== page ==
NFL football game score 14-7 however does not mean one team has scored twice and the other team once.
    An NFL score of 7 means a team has scored at least twice. Touchdown 6 pts and Point After TD 1 pt. A field goal at 3 pts and 2 safety scores (2 pts each) is also 7 points on three scores.

  12. @ernieyeball: I was being sarcastic.

    And yes, while a 14-7 football game might mean more than 3 total scores (counting the TD and PAT as one score), the odds are good that 14-7 means 3 TDs.

    A field goal at 3 pts and 2 safety scores (2 pts each) is also 7

    This is true. However, I have to wonder how many times in all of pro and college football that that combination has ever happened. It has to be exceptionally rare.

  13. ernieyeball says:

    @Steven L. Taylor:.. I was being sarcastic.

    Yes. Well maybe I took Gunns shot at trying to compare futbol and football too seriously.
    Then again, I was trying to be a wiseass…

  14. @ernieyeball: Gunn has a point: a 2-1 soccer score and a 2TD v. 1TD NFL game has a certain amount of similarity.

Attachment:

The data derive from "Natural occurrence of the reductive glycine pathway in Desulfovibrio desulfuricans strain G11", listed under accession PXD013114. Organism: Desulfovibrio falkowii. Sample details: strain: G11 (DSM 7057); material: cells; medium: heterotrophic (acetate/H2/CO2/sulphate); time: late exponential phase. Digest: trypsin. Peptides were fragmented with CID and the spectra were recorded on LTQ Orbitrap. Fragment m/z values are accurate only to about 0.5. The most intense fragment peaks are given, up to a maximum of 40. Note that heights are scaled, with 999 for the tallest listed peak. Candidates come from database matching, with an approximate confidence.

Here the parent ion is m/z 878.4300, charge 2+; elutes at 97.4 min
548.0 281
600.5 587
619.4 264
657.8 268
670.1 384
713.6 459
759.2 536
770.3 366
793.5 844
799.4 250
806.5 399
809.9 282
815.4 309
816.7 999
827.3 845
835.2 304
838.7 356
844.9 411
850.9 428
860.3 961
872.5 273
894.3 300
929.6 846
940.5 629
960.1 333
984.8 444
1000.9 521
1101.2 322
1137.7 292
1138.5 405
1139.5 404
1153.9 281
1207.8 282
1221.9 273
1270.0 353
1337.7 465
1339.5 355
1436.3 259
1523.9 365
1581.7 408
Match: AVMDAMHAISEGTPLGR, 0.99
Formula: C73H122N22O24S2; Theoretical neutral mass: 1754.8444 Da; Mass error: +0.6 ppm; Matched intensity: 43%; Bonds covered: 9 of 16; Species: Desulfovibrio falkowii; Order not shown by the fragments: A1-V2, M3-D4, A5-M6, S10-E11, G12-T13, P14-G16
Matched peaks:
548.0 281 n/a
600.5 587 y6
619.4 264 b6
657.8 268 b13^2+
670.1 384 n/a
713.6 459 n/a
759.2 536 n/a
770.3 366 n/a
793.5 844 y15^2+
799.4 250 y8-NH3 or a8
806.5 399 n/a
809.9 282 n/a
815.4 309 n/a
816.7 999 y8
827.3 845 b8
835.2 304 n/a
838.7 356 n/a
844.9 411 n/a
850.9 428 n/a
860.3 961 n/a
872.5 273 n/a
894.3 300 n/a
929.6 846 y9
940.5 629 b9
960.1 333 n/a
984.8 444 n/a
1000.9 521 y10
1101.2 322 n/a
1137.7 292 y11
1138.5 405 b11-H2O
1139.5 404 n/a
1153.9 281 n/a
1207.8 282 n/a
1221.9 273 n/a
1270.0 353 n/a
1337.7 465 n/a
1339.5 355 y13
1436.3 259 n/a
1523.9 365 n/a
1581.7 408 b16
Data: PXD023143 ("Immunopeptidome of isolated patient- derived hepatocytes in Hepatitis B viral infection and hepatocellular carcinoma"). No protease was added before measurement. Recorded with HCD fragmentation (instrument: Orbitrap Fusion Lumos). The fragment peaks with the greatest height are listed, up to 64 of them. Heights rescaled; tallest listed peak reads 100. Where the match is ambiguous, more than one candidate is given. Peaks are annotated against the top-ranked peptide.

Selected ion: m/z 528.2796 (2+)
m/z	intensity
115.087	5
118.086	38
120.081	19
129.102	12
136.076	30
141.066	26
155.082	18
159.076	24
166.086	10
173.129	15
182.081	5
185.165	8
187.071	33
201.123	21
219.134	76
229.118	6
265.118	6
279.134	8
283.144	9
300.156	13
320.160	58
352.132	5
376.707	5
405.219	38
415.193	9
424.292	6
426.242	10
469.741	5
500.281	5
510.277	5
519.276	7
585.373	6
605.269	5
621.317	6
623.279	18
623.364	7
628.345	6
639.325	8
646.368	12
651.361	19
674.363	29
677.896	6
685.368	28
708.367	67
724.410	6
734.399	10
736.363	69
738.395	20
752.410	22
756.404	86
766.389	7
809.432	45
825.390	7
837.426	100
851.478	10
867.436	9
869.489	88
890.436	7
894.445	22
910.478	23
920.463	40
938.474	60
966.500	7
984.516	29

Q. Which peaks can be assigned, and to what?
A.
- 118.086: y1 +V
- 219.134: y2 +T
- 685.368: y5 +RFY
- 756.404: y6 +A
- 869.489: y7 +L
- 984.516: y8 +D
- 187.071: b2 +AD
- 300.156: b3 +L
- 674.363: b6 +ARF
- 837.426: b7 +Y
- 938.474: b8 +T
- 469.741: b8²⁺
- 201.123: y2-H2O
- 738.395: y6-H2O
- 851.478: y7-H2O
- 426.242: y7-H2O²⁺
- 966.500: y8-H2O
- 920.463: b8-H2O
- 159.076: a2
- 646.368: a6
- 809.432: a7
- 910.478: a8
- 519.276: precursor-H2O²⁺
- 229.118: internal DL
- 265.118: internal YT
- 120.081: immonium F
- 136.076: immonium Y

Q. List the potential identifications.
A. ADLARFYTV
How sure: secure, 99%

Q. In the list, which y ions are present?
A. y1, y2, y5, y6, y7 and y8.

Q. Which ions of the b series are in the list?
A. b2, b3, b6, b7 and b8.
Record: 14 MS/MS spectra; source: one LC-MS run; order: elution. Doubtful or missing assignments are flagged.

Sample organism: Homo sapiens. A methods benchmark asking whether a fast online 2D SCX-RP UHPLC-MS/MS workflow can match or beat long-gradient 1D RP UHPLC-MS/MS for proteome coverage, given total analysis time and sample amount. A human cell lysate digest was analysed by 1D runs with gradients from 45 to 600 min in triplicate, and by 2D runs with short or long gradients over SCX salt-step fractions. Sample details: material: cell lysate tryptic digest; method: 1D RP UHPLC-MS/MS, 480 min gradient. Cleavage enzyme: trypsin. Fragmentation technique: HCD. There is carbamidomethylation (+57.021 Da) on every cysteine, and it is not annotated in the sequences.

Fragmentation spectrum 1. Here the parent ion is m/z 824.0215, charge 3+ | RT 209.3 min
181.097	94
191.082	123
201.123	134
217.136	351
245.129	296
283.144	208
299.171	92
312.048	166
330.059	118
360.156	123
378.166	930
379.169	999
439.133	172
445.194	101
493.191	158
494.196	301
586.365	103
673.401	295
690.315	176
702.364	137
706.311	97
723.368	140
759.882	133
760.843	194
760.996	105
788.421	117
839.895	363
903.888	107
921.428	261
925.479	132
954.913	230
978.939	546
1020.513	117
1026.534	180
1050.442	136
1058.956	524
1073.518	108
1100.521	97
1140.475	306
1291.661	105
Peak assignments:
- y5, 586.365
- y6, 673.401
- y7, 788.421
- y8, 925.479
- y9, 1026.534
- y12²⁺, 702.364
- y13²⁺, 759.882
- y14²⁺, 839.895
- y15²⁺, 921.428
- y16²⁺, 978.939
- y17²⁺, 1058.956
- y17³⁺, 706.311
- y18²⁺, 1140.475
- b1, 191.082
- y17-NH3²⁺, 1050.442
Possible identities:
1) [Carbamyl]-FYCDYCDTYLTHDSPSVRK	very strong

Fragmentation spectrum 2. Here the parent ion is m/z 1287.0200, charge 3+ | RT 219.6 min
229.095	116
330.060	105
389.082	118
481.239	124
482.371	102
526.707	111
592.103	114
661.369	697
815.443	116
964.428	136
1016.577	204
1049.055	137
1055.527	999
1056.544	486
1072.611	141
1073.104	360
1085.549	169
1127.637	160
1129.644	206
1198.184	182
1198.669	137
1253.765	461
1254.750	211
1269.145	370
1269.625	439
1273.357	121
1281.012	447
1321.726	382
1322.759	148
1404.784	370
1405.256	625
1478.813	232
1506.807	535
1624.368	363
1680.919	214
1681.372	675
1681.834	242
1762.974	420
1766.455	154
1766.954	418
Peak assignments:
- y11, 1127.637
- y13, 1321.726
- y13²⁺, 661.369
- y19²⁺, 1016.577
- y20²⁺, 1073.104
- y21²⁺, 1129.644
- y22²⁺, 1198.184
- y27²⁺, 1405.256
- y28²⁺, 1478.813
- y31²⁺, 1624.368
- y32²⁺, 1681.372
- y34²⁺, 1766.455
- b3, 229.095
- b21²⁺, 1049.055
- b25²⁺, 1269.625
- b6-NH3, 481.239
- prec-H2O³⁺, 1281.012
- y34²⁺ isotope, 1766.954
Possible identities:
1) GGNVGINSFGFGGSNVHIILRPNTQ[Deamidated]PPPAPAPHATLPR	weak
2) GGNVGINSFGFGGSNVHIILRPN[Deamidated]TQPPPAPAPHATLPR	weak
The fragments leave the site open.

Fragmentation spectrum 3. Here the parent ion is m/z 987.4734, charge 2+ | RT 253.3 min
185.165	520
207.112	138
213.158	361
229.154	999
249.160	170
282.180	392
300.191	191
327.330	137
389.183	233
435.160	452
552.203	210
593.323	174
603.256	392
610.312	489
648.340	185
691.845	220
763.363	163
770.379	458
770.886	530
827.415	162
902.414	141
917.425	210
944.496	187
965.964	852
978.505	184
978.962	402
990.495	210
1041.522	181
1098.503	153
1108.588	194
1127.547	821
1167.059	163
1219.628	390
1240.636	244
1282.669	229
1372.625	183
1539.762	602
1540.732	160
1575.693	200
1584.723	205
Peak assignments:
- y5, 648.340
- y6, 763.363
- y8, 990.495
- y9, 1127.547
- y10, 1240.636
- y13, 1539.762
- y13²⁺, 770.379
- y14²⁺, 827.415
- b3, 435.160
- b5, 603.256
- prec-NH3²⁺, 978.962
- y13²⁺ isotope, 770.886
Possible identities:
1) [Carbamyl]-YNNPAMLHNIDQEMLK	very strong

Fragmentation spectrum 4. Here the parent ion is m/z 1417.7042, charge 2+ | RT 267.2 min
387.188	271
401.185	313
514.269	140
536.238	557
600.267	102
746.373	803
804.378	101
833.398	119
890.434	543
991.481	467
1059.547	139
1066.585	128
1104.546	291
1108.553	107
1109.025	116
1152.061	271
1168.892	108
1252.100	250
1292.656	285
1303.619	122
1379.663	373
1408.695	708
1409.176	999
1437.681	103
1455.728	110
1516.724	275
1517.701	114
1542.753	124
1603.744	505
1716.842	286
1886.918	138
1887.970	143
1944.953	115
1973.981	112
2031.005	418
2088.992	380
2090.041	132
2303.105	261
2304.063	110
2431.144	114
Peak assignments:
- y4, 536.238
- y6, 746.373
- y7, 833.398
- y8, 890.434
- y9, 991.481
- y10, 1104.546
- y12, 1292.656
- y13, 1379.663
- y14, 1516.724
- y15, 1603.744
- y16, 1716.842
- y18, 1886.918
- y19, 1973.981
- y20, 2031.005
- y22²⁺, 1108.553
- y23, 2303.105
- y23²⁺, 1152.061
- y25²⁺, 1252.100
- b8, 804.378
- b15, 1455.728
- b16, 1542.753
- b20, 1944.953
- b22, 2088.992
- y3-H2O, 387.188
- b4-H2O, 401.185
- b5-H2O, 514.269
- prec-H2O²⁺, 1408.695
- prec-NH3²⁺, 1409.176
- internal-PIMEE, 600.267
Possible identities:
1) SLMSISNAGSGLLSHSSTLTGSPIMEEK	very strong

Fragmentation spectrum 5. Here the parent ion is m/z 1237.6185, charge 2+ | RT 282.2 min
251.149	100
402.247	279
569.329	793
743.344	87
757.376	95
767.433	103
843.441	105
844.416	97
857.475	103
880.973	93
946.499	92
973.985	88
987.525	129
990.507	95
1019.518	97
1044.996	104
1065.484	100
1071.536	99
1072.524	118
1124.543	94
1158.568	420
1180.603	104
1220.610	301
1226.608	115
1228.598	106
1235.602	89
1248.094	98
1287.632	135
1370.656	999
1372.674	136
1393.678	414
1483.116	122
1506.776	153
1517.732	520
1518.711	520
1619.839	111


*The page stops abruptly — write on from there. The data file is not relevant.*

Although, really, given the drama associated with a typical 2-1 soccer match, the 2-1 soccer match is probably more exciting than a typical 14-7 NFL game.

  15. Keep in mind: while I am defending soccer here, my game of spectating choice is the NFL. The NFL Redzone channel is my Sunday friend each weekend during the season.

  16. Gromitt Gunn says:

    I was not attacking football. I was countering the argument that the reason the American populace would never watch soccer is because of the low scoring, when people watch football games all the time that take longer to watch and have equally low volume of scores.

    However, I must say that I don’t consider the extra point to be a separate score. It is part of the same offensive attack, and can only happen if a touchdown has already been scored. It is part of an IF, THEN, not an EITHER OR.

  17. ernieyeball says:

    It is part of an IF, THEN, not an EITHER OR.

    NFL could fix that up right quick by adopting Rule 3 Article 4 of the Canadian Football League Rule Book.

    Article 4 – Single Point Or Rouge
    If the ball is kicked into the Goal Area by an opponent, a rouge is scored:
    (1) when the ball becomes dead in possession of a team in its own Goal Area or,
    (2) when the ball touches or crosses the Dead Line or a Sideline in Goal, and touches the ground, a player or some object beyond these lines.

  18. Franklin says:

    @Ben Wolf: Well, soccer is non-stop but there’s relatively little variety and strategy compared to football. There is something nice about it’s simplicity, however, and it’s not difficult to see why people prefer one or the other.